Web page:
The state of Florida has suffered extensive damage in the wake of Hurricane Ian. First responders are still assessing the aftermath of the destruction now that the storm has moved inland. Officials say the city of Fort Myers experienced winds up to 155 mph, heavy rainfall, and a storm surge of over 10 feet. It is considered the fifth largest storm to ever touch down in the state.
Things got particularly dicey at HCA Florida Fawcett Hospital in Port Charlotte. Strong winds ripped off the roof of the ICU on the fourth floor just as the lower level started flooding.
“We didn’t anticipate that the roof would blow off,” said Dr. Birgit Bodine, who spent the night at the hospital in case of emergency.
Videos of the facility show patients wading through water and using towels to soak up the moisture. Bodine said the staff started moving the sickest patients to other floors as soon as the water started coming in, but only two other floors were available for patients due to the damage.
“The ambulances may be coming soon and we don’t know where to put them in the hospital at this point,” she said. “We’re doubled and tripled up.”
Before the storm on Wednesday, the hospital told the public that it would only be open for emergencies. Hurricane Ian was originally supposed to make landfall in St. Petersburg, but it moved south at the eleventh hour, catching some facilities off guard.
“HCA Florida Fawcett Hospital is currently open for serving patients in our facility right now and emergency patients only,” the hospital wrote on Facebook. “Thank you for your cooperation.”
Many homes and businesses were destroyed. Fort Myers Mayor Kevin Anderson reflected on the extent of the damage early this morning.
“This is by far the worst storm I have ever witnessed,” he said. “Watching the water rise from my condo in the heart of downtown, watching it rise and flood out all the stores on the first floor, it was heartbreaking.”
The full impact remains to be seen, but officials say the death toll could be devastating. “While I don’t have confirmed numbers, I definitely know fatalities are in the hundreds,” said Lee County Sheriff Carmine Marceno.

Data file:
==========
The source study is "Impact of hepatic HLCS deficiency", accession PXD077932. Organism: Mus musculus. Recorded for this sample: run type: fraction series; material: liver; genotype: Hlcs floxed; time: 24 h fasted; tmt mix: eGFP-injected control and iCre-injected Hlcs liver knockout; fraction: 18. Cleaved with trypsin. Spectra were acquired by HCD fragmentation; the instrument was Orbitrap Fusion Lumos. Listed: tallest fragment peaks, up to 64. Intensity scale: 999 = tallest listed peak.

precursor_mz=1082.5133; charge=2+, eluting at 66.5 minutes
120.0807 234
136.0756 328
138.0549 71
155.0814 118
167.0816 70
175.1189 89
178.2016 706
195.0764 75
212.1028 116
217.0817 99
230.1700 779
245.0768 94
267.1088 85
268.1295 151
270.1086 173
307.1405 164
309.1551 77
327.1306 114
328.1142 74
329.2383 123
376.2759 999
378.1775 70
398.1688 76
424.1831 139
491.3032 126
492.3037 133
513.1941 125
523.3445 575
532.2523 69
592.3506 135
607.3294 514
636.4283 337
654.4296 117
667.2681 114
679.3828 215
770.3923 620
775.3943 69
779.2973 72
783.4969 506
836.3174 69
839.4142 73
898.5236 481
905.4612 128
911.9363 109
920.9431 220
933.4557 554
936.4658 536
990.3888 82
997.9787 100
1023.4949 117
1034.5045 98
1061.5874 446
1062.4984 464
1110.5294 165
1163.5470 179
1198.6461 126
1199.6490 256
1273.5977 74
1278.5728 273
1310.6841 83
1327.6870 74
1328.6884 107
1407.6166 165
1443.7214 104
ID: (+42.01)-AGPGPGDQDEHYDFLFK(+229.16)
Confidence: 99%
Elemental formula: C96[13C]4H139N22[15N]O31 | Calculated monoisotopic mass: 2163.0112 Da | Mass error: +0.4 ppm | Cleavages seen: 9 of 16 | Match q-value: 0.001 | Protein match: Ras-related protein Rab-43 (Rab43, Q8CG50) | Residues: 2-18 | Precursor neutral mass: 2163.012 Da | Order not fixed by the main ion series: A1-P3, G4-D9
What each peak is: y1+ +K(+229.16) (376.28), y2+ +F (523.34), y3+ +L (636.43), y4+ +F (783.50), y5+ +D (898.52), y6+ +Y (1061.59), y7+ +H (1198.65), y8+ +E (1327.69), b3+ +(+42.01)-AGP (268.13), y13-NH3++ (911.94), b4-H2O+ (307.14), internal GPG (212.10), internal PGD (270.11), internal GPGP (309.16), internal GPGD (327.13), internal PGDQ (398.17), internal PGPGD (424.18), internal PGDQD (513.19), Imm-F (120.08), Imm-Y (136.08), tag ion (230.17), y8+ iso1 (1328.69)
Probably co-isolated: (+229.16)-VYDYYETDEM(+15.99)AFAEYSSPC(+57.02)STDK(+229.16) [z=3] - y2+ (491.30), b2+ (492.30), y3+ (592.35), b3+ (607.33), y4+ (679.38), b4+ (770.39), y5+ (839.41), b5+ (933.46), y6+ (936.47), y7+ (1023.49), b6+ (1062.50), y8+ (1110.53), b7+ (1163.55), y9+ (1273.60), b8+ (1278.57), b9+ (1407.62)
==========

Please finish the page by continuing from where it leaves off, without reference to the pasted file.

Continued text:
“I can’t give a true assessment until we’re actually on scene assessing each scene. And we can’t access, that’s the problem,” Marceno added. “We’re accessing the bridges, seeing what’s compromised and what’s not. And this will be a life-changing event for the men and women who are responding. They’re going to see things they’ve never seen before.”
While some facilities were dealing with a surge of water, others had the opposite problem. At least nine hospitals throughout the area were forced to evacuate after the storm knocked out the local water supply.
“We have one large health system in southwest Florida that is without water in all of their facilities. And so they are fast approaching a point where they will not be able to safely take care of their patients. So that is an urgent focus to get those patients transferred,” said Mary Mayhew, the president of the Florida Hospital Association.
Mayhew said some 1,200 patients had to be evacuated in the hours leading up to the storm.
“There is considerable effort underway to rescue individuals who also will need medical care. And to identify hospital beds available either in the region or elsewhere,” she said.
Despite all the chaos, Bodine said her patients have been understanding and cooperative.
“For us, as much as everything is terrible and we’re exhausted … as long as our patients do OK and nobody ends up dying or having a bad outcome, that’s what matters,” Bodine said.